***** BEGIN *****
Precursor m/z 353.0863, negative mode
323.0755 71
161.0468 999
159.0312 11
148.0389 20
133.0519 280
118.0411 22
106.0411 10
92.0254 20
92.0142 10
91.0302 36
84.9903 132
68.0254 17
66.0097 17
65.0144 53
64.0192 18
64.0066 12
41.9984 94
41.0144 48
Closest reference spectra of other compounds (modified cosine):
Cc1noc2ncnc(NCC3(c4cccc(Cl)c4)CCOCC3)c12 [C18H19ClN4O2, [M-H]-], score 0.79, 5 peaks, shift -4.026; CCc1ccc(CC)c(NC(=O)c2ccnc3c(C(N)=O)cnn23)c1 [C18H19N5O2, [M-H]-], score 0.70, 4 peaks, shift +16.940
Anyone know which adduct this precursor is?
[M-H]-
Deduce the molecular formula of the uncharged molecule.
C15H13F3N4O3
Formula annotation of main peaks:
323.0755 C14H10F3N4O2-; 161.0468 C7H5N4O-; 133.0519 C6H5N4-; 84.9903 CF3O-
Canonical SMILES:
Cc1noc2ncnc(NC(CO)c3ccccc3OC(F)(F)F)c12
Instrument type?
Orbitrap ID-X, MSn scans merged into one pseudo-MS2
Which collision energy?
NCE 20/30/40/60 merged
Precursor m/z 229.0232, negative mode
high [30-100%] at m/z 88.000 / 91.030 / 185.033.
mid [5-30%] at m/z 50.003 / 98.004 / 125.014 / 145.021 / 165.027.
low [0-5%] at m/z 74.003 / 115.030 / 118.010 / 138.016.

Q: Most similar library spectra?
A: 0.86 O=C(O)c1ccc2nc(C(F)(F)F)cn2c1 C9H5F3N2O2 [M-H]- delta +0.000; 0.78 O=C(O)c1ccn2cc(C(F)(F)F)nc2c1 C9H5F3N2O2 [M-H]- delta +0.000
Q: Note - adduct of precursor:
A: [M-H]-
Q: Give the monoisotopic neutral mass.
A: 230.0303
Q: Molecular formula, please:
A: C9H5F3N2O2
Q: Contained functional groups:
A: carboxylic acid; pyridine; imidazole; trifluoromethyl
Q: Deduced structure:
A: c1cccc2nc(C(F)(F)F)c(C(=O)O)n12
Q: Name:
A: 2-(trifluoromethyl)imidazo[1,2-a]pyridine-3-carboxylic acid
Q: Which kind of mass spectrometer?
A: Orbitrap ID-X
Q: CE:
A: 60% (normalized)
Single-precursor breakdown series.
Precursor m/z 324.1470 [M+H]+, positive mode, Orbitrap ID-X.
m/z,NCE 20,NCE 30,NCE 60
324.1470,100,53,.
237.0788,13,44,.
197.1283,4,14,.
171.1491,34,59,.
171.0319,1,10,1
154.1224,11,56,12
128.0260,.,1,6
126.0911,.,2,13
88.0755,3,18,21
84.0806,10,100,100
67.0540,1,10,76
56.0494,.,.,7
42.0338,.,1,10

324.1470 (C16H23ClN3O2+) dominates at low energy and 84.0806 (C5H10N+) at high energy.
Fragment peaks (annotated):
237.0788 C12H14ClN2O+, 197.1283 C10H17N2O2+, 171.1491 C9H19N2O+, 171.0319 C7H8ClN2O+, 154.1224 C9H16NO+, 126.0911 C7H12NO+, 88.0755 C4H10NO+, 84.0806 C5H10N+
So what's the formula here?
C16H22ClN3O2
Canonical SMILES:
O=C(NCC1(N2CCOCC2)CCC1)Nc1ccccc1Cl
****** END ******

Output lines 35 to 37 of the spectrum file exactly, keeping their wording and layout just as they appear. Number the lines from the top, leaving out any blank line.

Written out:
high [30-100%] at m/z 88.000 / 91.030 / 185.033.
mid [5-30%] at m/z 50.003 / 98.004 / 125.014 / 145.021 / 165.027.
low [0-5%] at m/z 74.003 / 115.030 / 118.010 / 138.016.